Risk vs Volatility vs Turbulence
Hello everyone. Hope all is well.
A standard practice utilized by financial advisors is the completion of a risk questionnaire to help determine the proper allocation of assets in a portfolio. The theory is that investors have a comfort zone for risk, and by utilizing tools like psychological assessments, an advisor can help an investor find that comfort zone, make good and committed decisions and produce a portfolio that will produce returns necessary to achieve their financial goals and sleep soundly.
One of our beliefs is that although this is a good practice, it only scratches the surface. In this version of 3 Questions, we will address three different ways to examine this important concept: Risk, volatility, and turbulence.
Question 1: What is risk?
Investopedia defines risk: “Risk is defined in financial terms as the chance that an outcome or investment’s actual gains will differ from an expected outcome or return. Risk includes the possibility of losing some or all of an original investment.”
We could add to this by suggesting that risk should always be measured over a specific timeframe. So, if an investor has a goal of achieving a 7% annualized return over a 5-year timeframe, risk is the chance that won’t happen.
When you complete a risk tolerance questionnaire, you are judging your tolerance over your projected timeframe. Since December 31, 1999, the worst 5-year period for the S&P 500 would have produced a loss of 8.2% in 2008-2009 but the average would have been a return of 8.5% per year and even with all the turmoil resulting from COVID, investors would have seen returns of 10.68% over the past 5-years and based on the 7% goal, equities seem like a relatively low-risk investment.
If we picked the worst period during the past 20+ years, it would have been what was called the “Lost Decade” between December 31, 1999 and December 31, 2011, the worst 5-year return was the same but the S&P 500 averaged 4.9%, thereby short of your 7% target.
Question 2: What is volatility?
So based on definitions, the problem is not risk; it’s volatility.
Investopedia defines volatility: “Volatility represents how large an asset’s prices swing around the mean price. Volatile assets are often considered riskier than less volatile assets because the price is expected to be less predictable.”
Generally, when you look at volatility, you are looking at short-term metrics. A simple way to look at this is how much an investment declines, and this can be determined by looking at what stock market people call a drawdown. “How much has an investment declined during periods of negative performance in the past”. So, if a stock dropped 30% during its worst period over the past five years, we’d say its 5-year max drawdown is 30%.
Compared to 5-year rolling returns, short-term volatility was much more exaggerated. In 2008 – 2009, the S&P 500 dropped 55%, and during COVID, it dropped 34%.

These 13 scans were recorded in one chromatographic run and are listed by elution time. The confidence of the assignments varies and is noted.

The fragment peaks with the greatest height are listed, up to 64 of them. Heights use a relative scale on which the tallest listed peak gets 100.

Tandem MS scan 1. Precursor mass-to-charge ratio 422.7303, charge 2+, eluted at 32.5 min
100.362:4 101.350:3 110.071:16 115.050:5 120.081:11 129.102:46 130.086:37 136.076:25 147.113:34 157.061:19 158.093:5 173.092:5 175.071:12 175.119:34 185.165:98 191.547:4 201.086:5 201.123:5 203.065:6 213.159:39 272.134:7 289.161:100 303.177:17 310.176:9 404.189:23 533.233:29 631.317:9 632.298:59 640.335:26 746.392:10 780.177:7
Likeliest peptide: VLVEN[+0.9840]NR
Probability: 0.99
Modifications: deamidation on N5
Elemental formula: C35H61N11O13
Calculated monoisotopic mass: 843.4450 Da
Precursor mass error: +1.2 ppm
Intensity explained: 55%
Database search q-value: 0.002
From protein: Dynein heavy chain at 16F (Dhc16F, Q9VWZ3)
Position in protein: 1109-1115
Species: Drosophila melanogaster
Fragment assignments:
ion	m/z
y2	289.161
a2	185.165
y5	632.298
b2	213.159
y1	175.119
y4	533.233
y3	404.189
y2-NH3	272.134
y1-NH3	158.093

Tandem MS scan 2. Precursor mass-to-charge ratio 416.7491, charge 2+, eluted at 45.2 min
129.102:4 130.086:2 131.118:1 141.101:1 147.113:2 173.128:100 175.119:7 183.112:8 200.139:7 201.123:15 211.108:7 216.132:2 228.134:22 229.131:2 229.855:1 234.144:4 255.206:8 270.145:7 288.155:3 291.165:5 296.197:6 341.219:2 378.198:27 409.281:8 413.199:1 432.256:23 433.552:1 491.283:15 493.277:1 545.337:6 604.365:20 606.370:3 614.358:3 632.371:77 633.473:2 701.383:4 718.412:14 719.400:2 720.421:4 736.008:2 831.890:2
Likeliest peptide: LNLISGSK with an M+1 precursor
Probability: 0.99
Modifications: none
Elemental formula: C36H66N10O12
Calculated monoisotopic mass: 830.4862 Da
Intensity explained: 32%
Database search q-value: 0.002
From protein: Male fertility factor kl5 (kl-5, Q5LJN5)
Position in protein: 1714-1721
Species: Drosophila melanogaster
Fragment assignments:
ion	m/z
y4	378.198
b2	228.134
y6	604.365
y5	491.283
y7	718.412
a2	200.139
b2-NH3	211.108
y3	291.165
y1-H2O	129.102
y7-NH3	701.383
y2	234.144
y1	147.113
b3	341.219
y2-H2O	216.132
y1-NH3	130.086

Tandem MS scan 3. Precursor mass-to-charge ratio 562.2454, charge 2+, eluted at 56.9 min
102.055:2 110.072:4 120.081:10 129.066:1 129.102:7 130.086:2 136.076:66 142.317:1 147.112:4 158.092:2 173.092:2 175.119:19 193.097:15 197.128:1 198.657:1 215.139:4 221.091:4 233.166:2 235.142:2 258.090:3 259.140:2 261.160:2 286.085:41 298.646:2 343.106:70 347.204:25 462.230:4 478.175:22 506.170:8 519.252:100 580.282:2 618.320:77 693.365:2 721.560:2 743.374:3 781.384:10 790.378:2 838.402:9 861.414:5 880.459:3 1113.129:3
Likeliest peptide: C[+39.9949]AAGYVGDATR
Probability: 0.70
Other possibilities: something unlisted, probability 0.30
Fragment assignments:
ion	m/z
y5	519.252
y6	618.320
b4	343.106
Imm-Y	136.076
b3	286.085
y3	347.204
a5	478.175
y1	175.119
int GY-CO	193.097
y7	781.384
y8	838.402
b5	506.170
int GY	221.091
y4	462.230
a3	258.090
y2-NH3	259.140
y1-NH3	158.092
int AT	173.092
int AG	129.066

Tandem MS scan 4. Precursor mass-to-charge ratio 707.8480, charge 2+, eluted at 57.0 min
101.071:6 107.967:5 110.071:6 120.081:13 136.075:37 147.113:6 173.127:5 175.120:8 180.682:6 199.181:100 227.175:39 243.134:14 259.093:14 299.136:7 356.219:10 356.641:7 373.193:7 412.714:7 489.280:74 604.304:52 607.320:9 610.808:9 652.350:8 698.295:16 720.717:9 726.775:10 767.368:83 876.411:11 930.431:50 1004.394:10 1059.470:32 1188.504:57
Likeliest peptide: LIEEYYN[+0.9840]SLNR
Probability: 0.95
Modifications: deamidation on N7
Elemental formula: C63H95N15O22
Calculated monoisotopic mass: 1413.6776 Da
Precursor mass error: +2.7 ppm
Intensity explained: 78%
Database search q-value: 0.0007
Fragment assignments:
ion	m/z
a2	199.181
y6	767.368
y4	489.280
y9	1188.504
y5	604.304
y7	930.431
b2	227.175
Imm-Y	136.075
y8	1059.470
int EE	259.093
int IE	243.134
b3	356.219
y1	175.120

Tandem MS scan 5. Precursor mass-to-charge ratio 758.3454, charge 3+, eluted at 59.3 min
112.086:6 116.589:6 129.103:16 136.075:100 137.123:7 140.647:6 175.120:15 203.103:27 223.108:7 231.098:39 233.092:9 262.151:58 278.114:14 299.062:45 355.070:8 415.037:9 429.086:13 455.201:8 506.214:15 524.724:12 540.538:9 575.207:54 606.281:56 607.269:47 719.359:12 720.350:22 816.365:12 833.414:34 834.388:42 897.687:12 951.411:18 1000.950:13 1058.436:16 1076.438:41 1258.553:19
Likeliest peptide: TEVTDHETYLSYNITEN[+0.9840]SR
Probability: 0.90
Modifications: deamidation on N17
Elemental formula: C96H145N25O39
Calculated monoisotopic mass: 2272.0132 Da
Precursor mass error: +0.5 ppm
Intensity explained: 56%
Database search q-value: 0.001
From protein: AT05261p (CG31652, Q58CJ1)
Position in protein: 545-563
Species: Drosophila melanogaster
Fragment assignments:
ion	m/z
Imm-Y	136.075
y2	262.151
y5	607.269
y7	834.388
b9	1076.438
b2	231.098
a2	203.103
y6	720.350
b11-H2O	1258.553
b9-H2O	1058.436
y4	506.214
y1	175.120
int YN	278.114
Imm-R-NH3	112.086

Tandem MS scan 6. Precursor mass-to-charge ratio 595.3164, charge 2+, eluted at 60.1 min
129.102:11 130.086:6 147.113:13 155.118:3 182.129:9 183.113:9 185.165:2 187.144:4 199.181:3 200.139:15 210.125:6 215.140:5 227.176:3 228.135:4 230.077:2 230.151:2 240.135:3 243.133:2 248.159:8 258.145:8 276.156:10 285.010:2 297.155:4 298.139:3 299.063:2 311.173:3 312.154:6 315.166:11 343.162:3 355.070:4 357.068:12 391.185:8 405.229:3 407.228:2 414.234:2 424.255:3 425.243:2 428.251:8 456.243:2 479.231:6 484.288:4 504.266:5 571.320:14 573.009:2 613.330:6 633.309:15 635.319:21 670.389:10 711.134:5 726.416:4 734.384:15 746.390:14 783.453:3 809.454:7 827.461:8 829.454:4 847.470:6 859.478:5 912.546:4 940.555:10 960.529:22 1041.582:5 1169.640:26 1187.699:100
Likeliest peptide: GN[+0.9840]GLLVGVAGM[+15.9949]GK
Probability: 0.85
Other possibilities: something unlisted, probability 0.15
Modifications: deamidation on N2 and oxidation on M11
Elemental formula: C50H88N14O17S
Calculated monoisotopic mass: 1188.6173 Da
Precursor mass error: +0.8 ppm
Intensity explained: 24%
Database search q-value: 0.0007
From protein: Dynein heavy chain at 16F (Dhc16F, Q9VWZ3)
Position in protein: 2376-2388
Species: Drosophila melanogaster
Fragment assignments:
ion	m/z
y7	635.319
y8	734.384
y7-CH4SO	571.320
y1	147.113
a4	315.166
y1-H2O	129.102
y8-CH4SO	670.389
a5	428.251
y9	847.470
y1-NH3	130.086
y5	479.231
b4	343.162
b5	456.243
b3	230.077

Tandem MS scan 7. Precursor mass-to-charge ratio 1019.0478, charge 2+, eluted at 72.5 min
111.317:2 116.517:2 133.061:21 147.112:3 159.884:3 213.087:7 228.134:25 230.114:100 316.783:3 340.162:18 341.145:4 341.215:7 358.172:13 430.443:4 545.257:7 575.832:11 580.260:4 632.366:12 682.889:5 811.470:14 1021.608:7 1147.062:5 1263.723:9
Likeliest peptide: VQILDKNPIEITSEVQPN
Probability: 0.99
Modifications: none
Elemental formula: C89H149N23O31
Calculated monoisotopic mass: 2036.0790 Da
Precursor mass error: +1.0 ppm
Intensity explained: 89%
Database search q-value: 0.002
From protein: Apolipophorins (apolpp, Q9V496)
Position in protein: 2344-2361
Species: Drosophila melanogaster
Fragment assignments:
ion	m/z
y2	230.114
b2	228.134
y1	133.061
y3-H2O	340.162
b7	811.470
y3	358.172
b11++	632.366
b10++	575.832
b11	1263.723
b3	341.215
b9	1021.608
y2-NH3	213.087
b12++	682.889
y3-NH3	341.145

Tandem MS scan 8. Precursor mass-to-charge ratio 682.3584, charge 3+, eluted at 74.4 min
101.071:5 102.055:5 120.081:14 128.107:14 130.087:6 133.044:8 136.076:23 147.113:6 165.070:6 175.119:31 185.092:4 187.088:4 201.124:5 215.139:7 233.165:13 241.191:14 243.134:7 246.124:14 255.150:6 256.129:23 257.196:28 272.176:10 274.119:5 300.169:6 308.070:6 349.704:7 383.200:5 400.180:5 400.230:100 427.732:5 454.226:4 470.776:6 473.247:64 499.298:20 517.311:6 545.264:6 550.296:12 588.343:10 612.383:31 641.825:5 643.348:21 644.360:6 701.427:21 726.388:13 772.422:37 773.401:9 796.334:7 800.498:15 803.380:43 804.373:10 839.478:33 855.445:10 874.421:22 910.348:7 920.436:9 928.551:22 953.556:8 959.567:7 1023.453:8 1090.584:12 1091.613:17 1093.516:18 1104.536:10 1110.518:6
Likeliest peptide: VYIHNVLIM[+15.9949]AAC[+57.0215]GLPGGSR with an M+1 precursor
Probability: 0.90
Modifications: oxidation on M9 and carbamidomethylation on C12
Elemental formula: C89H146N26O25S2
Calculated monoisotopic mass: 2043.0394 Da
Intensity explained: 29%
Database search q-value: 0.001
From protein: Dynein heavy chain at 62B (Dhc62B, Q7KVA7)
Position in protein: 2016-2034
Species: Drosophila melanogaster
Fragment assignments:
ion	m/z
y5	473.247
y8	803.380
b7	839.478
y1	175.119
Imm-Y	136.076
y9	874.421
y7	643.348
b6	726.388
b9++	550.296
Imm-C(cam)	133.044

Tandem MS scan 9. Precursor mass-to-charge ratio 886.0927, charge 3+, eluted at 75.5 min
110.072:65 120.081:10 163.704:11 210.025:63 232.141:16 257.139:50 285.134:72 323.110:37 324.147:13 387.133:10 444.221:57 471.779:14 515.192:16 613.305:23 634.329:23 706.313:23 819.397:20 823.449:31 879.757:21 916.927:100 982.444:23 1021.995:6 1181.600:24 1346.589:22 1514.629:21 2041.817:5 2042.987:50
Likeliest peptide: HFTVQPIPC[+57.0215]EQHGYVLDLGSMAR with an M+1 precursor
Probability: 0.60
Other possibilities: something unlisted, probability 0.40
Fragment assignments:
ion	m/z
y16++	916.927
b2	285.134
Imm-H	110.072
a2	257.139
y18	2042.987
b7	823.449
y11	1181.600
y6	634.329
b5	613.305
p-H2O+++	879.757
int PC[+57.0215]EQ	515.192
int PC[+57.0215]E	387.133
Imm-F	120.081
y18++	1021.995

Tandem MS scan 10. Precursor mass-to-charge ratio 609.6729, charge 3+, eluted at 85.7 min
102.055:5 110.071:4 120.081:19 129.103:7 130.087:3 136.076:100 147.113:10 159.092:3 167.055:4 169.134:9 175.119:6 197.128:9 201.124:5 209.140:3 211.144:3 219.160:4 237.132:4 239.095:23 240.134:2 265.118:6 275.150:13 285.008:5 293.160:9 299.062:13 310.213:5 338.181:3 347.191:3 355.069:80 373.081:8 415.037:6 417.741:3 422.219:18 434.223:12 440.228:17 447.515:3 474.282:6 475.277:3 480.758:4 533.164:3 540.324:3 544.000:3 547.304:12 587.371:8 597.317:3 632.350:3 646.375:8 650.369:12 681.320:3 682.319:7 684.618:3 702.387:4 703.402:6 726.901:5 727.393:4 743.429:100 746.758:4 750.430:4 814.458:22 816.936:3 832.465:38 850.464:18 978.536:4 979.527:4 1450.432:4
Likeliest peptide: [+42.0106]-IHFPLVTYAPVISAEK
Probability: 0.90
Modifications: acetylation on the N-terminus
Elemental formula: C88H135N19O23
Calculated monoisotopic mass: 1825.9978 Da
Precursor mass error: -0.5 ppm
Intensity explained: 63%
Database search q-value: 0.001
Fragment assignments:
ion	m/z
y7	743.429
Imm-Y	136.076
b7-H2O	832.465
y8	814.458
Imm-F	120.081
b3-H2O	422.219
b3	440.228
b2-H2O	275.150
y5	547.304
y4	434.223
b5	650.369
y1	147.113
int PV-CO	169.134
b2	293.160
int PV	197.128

So, let’s say that five years ago (beginning January 1, 2018), you set a goal of a 7% return. On April 26, 2023, your annualized return was 10.06%, so you achieved your goal, but to do so, you experienced a 34% drawdown.
The end result was positive, exceeding your goal by 3% for the 5+ year period. The question is, “How did you handle the volatility when your $1 million portfolio fell by $340,000”? Based on the definition, you were OK with the risk and return, but the volatility was uncomfortable.
Question 3: What is Turbulence?
The third doesn’t really have a financial definition: Turbulence. Think of it as turbulence on an airplane flight to your favourite destination. Most flights experience some degree of turbulence. Most of the time, you ignore it and read your book, watch a movie, or engage in conversation with somebody you just met. Other times, you grip the armrest, like that is going to provide you with some level of safety and white knuckle until things settle down. By the time the flight lands, you’ve achieved your goal of safe arrival at your destination. There was a small degree of risk (1 in 11 million based on an Internet search) but “at flight cruising levels, only about 3% of the atmosphere has light turbulence, about 1% has moderate turbulence, and a few tenths of a percent has severe turbulence at any given time”, says Paul Williams, a professor of atmospheric science at the University of Reading who researches turbulence.
Besides buying a GIC or government bond, you are guaranteed to experience some turbulence in an investment portfolio. COVID threw your best-laid plans into flux, and recovery from COVID and central bank activity has caused many bumps.
Your goal in structuring an investment strategy is to set your longer-term goal based on longer-term risks with the understanding that there will be turbulence that you can tolerate. Jumping from the plane during turbulence is never a good strategy.
Most people don’t have 100% equity portfolios. If you had a 60% equities/40% bonds strategy, which hasn’t been best during the past year because bonds performed poorly, but we’ll use it as a standard benchmark, your drawdown was 12.53%, so more tolerable volatility.
The problem is that people hold a 60/40 portfolio but watch the equity component like they were 100% equities. When you hold equities in a portfolio, it is important to play a strong mental game. Pick a long-term goal and give it time. Focus on high-quality companies with consistent and predictable earnings growth, trading at reasonable prices and diversifying. Don’t let short-term performance excite you during positive markets or depress you during negative periods. Try to be approximately correct with your allocation and choices and not precisely wrong.
Maybe you can’t tolerate equity turbulence, and that’s OK too. You may want to look for more appropriate asset classes, but always understand the concepts so you don’t invest in fear of the unknown.
(Market information source: Ycharts.com)
Until next time,